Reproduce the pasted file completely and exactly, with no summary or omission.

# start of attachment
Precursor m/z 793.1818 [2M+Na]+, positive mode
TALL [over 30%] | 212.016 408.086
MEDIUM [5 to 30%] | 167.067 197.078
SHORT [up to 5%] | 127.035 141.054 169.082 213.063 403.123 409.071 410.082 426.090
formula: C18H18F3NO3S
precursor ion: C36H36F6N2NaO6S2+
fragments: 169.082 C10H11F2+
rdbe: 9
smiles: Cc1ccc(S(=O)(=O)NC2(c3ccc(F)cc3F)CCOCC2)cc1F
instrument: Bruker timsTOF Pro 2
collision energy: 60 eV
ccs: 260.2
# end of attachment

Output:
Precursor m/z 793.1818 [2M+Na]+, positive mode
TALL [over 30%] | 212.016 408.086
MEDIUM [5 to 30%] | 167.067 197.078
SHORT [up to 5%] | 127.035 141.054 169.082 213.063 403.123 409.071 410.082 426.090
formula: C18H18F3NO3S
precursor ion: C36H36F6N2NaO6S2+
fragments: 169.082 C10H11F2+
rdbe: 9
smiles: Cc1ccc(S(=O)(=O)NC2(c3ccc(F)cc3F)CCOCC2)cc1F
instrument: Bruker timsTOF Pro 2
collision energy: 60 eV
ccs: 260.2